Steel crazy after all these years

WHEN one of our readers asks us to write a story about a particular topic, it's unusual.

When multiple readers ask us to write a story about a topic, it's unprecedented.

In almost 30 years of writing for Trailer/Body Builders, we have had countless readers approach us about doing stories on their companies. The readers who do so generally recognize the value that the publicity provides them. These requests are always welcome, because our best interviews (and the stories that result from them) tend to come from people who have done something innovative and are proud to talk about it.

Much more unusual are the times readers have felt so strongly about something occurring in the industry that they have asked us to write about it. When that happens, the suggested topic invariably is one that dramatically impacts our readers.

Never before have we received multiple requests for a topical story. But that was before steel prices began going crazy.

We thought that we had addressed the topic in our February issue, shortly after prices began to escalate. Like many in the industry, we thought (or maybe merely hoped) it was a temporary spike that would begin to resolve itself by mid-year.

But everywhere we have gone so far this year, steel prices were at the forefront of everyone's thinking. Manufacturers of light-duty trailers were talking about it at the National Association of Trailer Manufacturers convention. Their counterparts were doing the same thing at the recent Truck Trailer Manufacturers Association convention. Complaints about steel prices also were common among truck body and truck equipment manufacturers at The Work Truck Show.

We have talked to a lot of people in most segments of our industry during the past few months and have found only two people that do not consider escalating steel prices a problem. One is a business consultant who was trying to minimize the impact of steel price hikes. His theory was that material expenses are a minor component of the overall cost of producing a body or trailer. A dump body manufacturer who heard the comment wasn't buying it — at any price.

“Our dump bodies are made of steel. Our hoists are steel,” he said. “There is not much that we put into our products that isn't steel. There's no way that rising steel prices are not going to have a major effect on our profits — especially when we have long-term contracts that we were awarded because we were the low bidder.”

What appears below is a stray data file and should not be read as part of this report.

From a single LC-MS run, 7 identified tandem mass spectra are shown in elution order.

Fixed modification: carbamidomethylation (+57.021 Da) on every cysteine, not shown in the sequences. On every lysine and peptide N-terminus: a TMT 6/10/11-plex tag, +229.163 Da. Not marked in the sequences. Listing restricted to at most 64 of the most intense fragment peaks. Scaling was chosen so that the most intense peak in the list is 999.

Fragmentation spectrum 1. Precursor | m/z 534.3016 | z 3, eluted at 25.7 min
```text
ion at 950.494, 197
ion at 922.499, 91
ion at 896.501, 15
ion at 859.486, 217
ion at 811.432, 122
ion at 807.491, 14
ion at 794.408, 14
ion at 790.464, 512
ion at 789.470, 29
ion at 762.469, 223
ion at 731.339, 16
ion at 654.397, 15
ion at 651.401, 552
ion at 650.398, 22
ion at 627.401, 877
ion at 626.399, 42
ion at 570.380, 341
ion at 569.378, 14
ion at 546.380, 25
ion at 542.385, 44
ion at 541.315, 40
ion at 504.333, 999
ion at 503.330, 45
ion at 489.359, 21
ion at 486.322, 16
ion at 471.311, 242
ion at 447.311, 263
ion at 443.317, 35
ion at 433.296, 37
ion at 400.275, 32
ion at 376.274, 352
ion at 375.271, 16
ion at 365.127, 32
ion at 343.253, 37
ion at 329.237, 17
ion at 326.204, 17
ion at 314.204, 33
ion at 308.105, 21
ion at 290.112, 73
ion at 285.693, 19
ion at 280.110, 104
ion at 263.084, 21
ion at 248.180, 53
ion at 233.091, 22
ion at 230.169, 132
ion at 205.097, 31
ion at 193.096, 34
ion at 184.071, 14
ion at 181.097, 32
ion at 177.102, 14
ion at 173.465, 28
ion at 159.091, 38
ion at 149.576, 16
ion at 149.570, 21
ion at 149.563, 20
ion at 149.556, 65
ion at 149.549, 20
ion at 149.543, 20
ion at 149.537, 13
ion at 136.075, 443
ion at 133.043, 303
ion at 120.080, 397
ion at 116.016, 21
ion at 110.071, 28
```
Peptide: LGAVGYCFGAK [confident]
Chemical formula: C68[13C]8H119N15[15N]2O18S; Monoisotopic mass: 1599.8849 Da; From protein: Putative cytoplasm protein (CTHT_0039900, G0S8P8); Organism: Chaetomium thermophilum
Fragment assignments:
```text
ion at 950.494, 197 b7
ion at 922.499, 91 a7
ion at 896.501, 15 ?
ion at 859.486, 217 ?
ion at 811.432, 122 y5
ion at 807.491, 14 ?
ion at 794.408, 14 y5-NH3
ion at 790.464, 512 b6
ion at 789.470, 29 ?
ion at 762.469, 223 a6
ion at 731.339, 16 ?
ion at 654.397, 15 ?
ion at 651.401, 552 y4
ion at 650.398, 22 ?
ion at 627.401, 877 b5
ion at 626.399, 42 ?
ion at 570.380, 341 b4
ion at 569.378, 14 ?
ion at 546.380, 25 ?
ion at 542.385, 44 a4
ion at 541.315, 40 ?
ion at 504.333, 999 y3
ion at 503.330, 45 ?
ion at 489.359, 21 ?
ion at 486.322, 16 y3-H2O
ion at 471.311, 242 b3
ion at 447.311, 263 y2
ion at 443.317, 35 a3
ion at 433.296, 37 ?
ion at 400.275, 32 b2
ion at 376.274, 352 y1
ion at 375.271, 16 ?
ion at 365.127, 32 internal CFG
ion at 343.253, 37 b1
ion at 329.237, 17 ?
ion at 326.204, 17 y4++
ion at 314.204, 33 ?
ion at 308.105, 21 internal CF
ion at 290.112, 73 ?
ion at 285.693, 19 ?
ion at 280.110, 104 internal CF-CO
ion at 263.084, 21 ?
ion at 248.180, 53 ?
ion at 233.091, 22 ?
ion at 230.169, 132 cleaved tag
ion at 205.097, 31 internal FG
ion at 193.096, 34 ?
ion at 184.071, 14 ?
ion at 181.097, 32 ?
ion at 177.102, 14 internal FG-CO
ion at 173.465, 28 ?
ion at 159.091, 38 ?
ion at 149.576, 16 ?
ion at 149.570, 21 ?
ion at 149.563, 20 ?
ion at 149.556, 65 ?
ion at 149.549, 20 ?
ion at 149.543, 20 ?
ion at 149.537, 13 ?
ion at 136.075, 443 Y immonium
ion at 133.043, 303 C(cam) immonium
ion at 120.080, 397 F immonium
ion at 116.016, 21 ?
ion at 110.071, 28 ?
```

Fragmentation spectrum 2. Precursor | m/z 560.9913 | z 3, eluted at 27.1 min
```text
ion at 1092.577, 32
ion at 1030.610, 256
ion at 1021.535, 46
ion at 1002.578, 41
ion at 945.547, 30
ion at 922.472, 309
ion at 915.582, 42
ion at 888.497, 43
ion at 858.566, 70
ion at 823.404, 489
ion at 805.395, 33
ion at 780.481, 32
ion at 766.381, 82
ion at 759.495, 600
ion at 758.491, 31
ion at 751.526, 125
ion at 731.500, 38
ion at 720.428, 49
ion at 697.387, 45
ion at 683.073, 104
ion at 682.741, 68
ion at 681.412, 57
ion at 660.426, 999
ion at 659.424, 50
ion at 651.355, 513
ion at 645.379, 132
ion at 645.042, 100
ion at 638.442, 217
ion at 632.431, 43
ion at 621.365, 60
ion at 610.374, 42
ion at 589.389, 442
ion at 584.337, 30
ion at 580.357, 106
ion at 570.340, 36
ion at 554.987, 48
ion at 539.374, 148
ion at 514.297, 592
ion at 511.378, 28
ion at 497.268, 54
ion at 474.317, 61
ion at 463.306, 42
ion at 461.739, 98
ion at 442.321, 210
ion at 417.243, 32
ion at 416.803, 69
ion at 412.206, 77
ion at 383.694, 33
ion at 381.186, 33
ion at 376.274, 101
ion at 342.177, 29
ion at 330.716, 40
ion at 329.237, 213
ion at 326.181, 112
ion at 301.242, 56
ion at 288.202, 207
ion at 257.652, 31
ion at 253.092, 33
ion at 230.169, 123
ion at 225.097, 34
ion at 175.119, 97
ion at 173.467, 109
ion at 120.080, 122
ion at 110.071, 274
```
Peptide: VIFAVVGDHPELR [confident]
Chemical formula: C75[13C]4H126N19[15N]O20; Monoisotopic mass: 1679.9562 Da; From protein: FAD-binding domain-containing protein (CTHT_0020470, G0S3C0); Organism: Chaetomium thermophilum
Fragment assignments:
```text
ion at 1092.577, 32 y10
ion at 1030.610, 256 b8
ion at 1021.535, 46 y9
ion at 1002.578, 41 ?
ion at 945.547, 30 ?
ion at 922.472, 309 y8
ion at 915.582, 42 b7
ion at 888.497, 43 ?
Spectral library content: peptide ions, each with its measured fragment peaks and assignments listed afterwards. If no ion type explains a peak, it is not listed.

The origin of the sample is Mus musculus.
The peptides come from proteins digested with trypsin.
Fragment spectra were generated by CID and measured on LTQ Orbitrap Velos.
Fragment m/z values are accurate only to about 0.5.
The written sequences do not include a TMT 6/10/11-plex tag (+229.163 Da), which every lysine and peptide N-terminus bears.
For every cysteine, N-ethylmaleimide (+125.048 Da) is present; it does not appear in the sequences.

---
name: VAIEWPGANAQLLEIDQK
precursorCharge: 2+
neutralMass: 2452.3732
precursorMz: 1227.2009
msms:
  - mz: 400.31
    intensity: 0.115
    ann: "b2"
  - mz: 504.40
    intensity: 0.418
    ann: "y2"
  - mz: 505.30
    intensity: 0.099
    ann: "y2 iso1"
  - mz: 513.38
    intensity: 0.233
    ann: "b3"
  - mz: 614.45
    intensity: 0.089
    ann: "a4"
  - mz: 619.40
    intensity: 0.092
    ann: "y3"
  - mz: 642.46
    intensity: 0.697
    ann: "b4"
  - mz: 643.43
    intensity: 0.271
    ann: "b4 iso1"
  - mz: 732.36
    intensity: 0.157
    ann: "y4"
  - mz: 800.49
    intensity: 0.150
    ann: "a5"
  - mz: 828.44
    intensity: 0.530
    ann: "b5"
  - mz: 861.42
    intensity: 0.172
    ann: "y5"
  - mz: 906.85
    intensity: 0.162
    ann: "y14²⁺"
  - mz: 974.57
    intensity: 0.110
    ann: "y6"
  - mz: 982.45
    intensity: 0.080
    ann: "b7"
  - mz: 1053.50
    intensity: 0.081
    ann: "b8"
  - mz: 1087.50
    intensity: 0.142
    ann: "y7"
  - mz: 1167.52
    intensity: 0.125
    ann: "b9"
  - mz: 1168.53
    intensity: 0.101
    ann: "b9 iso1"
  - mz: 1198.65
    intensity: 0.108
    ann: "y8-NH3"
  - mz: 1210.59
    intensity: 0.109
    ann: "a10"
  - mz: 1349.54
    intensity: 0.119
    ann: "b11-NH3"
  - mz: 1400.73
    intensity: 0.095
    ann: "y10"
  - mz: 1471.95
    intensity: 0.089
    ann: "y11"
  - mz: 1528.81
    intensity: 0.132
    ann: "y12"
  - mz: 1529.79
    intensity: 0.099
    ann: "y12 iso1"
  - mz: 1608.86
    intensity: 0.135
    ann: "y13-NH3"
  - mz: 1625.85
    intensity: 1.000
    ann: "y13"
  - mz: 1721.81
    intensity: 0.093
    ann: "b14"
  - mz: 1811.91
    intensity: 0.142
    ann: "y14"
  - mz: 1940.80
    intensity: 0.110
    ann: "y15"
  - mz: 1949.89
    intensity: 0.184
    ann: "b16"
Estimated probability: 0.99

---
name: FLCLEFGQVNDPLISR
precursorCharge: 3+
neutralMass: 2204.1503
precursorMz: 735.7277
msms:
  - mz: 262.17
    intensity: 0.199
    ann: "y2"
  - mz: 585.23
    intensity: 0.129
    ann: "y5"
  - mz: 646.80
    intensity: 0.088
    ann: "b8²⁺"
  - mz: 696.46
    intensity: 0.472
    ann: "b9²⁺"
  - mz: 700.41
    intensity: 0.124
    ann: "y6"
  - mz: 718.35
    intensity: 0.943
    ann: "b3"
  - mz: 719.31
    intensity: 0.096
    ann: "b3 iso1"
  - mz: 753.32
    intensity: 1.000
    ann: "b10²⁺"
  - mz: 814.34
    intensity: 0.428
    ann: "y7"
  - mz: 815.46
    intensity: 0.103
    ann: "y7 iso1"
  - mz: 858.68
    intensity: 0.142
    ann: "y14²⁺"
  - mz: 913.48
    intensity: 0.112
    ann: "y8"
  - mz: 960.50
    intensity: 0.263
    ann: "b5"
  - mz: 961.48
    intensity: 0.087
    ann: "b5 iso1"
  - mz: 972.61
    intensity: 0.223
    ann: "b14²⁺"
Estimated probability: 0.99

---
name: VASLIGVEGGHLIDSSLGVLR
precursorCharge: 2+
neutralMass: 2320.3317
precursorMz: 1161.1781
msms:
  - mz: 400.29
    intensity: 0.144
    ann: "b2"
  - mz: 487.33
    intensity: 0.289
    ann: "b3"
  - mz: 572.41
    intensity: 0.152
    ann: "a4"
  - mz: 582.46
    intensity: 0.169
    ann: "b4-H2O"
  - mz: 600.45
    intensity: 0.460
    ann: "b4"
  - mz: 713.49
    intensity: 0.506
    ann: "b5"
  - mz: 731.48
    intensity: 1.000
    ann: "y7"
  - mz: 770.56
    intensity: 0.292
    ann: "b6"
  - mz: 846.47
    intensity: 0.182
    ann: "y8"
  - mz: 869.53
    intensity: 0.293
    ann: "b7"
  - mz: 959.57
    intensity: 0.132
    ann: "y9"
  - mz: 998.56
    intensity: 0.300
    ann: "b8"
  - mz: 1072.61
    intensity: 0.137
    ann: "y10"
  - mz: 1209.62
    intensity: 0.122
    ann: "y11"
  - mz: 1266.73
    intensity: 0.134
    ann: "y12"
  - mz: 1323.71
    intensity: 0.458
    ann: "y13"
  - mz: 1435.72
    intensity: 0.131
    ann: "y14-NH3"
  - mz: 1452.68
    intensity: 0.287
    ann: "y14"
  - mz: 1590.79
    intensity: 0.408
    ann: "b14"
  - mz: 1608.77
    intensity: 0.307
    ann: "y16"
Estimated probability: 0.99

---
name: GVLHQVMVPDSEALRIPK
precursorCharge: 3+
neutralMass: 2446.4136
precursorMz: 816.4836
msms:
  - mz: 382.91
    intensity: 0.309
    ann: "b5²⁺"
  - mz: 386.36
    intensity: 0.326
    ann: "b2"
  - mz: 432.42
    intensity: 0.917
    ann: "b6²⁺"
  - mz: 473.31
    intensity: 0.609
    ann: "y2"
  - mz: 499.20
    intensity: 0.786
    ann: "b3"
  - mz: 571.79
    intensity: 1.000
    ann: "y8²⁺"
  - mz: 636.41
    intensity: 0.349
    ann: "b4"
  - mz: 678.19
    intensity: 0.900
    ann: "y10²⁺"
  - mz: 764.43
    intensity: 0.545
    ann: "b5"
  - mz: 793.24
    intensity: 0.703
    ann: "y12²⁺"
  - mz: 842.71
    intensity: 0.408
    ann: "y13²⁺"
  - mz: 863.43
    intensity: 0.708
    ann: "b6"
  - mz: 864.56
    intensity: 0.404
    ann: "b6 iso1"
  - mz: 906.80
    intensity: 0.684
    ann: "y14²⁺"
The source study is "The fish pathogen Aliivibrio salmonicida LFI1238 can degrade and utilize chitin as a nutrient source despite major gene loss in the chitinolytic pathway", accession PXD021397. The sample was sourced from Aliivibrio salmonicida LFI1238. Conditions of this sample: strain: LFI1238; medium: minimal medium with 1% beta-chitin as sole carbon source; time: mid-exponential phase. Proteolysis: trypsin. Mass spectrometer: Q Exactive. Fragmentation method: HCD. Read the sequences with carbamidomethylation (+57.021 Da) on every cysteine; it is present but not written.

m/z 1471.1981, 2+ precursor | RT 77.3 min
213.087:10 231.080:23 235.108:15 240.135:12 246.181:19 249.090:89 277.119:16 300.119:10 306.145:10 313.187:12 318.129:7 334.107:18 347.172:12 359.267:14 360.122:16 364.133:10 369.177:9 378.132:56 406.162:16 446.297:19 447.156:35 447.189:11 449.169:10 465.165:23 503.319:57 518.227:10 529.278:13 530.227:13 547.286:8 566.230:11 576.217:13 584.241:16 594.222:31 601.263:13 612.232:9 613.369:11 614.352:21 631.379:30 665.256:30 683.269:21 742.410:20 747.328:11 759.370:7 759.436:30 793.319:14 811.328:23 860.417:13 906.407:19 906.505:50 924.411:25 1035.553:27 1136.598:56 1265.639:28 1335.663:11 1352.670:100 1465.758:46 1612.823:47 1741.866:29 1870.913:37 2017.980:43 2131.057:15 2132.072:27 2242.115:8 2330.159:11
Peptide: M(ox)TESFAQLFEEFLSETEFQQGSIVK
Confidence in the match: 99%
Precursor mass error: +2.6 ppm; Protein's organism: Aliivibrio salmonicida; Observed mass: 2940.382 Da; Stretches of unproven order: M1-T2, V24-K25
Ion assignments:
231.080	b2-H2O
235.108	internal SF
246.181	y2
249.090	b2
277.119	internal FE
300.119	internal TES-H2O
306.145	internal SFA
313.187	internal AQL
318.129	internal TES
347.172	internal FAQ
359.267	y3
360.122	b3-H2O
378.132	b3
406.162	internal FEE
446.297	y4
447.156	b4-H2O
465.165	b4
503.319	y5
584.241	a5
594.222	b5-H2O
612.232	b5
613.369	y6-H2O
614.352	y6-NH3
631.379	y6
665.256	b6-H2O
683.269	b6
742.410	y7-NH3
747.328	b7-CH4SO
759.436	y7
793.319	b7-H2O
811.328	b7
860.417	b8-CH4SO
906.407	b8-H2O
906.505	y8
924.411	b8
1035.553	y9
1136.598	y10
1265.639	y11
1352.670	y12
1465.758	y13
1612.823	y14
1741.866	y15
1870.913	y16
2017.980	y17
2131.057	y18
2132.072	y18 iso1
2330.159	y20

The other person we found who was laid-back about steel prices is a trailer manufacturer. Demand for his products has increased sharply in recent months.

“We see this as a blessing in disguise,” he told us. “When demand for trailers first began to increase, our pipeline was so dry that it was difficult for us to ramp up. The price increases have reduced demand, but they haven't squelched it. I would hate to think how long our backlog would be without the increase in steel prices.”

ACT Research, the Columbus, Indiana, company that tracks the truck and trailer industry, reports that trailer customers are beginning to balk as manufacturers pass along the higher costs.

“There was a sticker-shock-driven pullback in orders in March as the industry raised prices to cover rising commodity costs,” ACT Research's Kenny Vieth told us in early May. “Slower orders in March followed a strong six-month order run from September to February. Early indications from April suggest the order pullback is likely to be short-lived as the need for trailers is outstripping pricing concerns.”

While everyone agrees the price increases were a problem, there seems to be little agreement on what to do about it or how long it will be before prices stabilize. We wish we had better news to deliver.

Sincere thanks to those of you who requested more on the subject of steel prices and for those who gave their perspectives on this story (see Page 24). Your input is appreciated, and it helps us at Trailer/Body Builders do a better job of serving you.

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